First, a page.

Jenna Birch interviewed me again for Shape Magazine and Yahoo Health in 2015, and I was delighted to learn that she wrote a book called “The Love Gap: A Radical Way to Win in Life and Love.” I can’t vouch for the book itself but I really love this excerpt I read on Psychology Today and wanted to share it with you.
“After looking into the mating preferences of more than 5,000 men and women by way of survey, researcher and biological anthropologist Helen Fisher, Ph.D., writes that we are seeing a “Clooney Effect” in this country – a nod to the recent marriage of America’s favorite bachelor, actor George Clooney, to human rights lawyer Amal Alamuddin. According to Fisher’s numbers, men desire smart, strong, successful women; 87 percent of men said they would date a woman who was more intellectual than they were, who was better educated, and who made considerably more money than they did, while 86 percent said they were in search of a woman who was confident and self-assured.”
Sounds all well and good. Except, as you know, there’s a gap between what men say they want in theory and what they actually want in practice.
“Men only think they know what they want – or they know what they want in theory, not what they’d choose when put to the test IRL. “Men seem to be influenced less by their ideal partner preferences and more by their emotions or feelings at the moment,” she says. “Specifically, when men were outperformed by a woman in a domain that they cared about – intelligence – they felt threatened, assessed by diminished self-ratings of masculinity, which then led them to act in a way counter to what their expressed ideal preferences were.” In other words, these guys …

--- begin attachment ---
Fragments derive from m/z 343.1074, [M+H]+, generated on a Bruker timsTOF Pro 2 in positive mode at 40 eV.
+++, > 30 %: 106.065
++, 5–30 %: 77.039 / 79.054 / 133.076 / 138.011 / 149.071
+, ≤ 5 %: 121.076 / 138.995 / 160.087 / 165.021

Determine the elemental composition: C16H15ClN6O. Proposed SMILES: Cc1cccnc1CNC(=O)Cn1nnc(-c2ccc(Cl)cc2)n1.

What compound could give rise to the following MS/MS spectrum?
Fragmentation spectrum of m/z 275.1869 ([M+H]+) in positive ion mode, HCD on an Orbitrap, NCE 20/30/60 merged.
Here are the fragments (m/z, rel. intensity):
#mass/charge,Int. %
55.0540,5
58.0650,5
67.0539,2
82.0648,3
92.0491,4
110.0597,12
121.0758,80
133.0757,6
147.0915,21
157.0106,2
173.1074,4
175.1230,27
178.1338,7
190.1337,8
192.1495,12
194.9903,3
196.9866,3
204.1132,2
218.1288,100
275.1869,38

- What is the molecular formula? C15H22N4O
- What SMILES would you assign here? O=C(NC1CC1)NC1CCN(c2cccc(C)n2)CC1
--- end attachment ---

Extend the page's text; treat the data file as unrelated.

I am a 25-year old woman living in North Carolina. I’ve been with my loving, consistent boyfriend (also 25) for a year now and I’ve been impressed with how easy and natural the relationship is. We live separately but see each other at least 2-3x/week and have keys to each other’s places. However, we spent the holidays together this year and it’s become apparent his family and childhood issues still haunt him.
His parent’s awful marriage and a genetic predisposition for mental illness left him in bad shape. I have no room to judge as the anxious child of a bitter divorce, but after 3 years of therapy and dozens of self help books I know I’ve done my part to become a healthy person and partner. He went to therapy as a child and a few times in college, but since then hasn’t been back.
Even though he has always been emotionally available, some of his habits make me want to ask him to see a therapist. He gets jealous even though he’s never been cheated on, and if he has one too many beers, feelings and tears usually follow. He often agonizes over what people think of him and will go to events he doesn’t even like so friends won’t be upset (and expects me to attend). When I ask him why he’s like this, he’s very self aware and explains to me how he’s feeling and why he feels that way. For example, he has jealousy issues from witnessing his father’s affairs growing up.
I love him and want to accept him as he is, but is it fair to ask him to go to therapy and at least try to work through these issues? If so, how can I approach the subject without making him feel …